“What is our responsibility to those customers who are experiencing sexual harassment while they are in our space?” he asks. “We’re always managing an open door policy and we’re always being mindful of what that looks like.”

“How can we be on our toes and see things happen before they happen?” Anderson asks. She says there is a lack of something concrete to do as a business so that customers know they are safe in their space. “Honestly, we want insight.

We want to know from the community how to deal with that as a business, as managers, because there aren’t resources for that,” she says. In a recent case, the harassment came in the form of a male coffee-shop regular who was “too friendly” to the other patrons who just were there to enjoy a cup of Archetype’s coffee while working remotely on their laptops. “It sucked. It sucked for these women who were coming just to do their work,” Grubbs says.

Anderson is concerned with individual rights. “It’s hard because each side has a right. The male has a right to be friendly and to talk to people, but then the female has a right not to be intruded on and to not feel like their space is invaded.”

“We noticed subtle things like when a male is standing over you and you’re sitting at a table, and it feels more dominating and it feels more threatening,” Anderson says.

“You can tell if a male is just like lingering around and a female is trying to say, ‘You know, I’m not really into this.’ Your body language is saying it, but they’re just not picking up on it. That’s where the sexual harassment comes in. They’re not getting it. They seem kind of dense, like ‘Why are they not getting it?’”

Anderson says that since the #MeToo movement, she is more aware of issues of sexual harassment. “We feel like women have more of a voice to bring it up. We want to meet that by having more of a voice to say something and to act on it.” She says the responsibility to respond wisely and set an example weighs heavily on them.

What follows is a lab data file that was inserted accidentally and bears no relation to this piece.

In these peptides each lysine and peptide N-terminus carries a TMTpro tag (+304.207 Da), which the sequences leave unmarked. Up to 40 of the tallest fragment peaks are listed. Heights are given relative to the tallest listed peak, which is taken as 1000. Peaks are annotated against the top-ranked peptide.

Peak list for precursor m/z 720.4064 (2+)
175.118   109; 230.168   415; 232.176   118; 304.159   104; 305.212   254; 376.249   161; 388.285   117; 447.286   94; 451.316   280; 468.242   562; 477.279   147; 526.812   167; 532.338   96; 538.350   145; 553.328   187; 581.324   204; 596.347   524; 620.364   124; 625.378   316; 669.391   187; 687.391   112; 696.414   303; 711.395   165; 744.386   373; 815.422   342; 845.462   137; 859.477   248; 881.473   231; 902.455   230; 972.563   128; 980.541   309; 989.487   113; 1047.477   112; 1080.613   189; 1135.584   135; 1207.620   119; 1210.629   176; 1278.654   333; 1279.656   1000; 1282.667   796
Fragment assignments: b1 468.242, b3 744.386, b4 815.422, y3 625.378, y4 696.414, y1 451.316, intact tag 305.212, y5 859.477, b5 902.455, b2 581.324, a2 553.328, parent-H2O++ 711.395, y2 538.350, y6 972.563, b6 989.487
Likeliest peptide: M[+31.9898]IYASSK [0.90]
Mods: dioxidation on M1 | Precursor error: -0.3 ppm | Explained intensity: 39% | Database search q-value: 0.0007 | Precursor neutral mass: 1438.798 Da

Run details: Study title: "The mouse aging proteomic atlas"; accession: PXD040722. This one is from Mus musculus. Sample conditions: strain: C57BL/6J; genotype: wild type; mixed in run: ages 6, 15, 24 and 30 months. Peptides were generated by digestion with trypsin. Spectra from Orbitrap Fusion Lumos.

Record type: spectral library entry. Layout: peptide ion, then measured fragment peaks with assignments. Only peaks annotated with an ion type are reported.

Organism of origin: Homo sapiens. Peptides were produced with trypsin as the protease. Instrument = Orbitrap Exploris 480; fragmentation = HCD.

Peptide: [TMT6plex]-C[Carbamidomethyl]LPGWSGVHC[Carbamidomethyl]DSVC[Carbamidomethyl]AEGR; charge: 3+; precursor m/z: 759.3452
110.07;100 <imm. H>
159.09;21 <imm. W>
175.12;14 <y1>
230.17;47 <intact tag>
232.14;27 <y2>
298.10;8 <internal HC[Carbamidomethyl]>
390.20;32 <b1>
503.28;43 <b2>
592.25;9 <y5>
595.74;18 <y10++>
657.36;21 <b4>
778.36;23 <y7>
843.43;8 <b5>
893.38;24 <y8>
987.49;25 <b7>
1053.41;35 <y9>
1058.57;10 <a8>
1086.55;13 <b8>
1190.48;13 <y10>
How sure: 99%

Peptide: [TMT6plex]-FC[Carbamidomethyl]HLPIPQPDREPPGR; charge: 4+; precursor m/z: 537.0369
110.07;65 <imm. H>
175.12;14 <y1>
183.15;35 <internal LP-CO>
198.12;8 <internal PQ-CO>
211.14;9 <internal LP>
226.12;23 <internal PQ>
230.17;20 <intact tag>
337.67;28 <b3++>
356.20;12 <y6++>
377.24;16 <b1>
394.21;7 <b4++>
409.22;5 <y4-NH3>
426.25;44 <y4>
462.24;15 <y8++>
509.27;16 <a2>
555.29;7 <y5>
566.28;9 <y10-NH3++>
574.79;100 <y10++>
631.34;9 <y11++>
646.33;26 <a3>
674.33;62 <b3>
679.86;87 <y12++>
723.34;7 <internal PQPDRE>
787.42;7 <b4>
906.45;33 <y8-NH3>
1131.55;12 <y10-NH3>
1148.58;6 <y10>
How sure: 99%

In the grand scheme of things, sexual harassment doesn’t happen a lot in their space, which is a comfort to her. However, sometimes a warning bell goes off in her head when a certain customer walks through the door. “You’re trapped. You don’t know what to do,” she says. “It’s like you have this sense of vulnerability all day.”

Grubbs says that the pressure of normalcy around sexual harassment has been  intense in the past. “The MeToo movement has been so great about saying, ‘it doesn’t have to be normal any longer.’ Let’s stop making it normal. And so by saying things, we slow that down.”

Ariel Roblin, General Manager, KETV

Ariel Roblin, General Manager, KETV

Another industry that has seen its fair share of sexual harassment allegations is the media industry. Ariel Roblin, president and general manager of KETV, says the #MeToo movement hasn’t really changed how she manages, but it has helped her identify some of the ways she manages and why.

“I want people to be able to speak to anyone in management at all about a situation, and we would be responsible for taking care of that person and making sure that we handled everything appropriately.” She doesn’t want employees to feel that they only have one option in reporting harassment. “They should be able to go to whoever they feel comfortable talking to and know that person is going to be supportive,” she says.